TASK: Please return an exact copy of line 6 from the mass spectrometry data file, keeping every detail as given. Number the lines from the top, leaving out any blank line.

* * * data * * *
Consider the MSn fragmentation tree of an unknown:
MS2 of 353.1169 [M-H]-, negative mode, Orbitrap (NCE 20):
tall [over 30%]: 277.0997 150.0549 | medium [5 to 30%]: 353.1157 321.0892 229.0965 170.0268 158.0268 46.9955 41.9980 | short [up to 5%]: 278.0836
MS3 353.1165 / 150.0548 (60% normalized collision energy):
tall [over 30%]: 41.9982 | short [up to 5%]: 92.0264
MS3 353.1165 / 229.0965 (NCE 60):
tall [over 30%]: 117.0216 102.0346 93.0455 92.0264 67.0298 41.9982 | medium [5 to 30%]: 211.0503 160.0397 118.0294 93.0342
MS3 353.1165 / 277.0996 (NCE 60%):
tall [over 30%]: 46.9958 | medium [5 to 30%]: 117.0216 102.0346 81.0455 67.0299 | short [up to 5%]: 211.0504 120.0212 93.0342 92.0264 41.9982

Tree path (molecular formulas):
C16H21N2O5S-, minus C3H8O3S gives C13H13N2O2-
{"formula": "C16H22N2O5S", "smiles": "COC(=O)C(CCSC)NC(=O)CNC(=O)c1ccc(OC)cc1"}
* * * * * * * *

MS3 353.1165 / 229.0965 (NCE 60):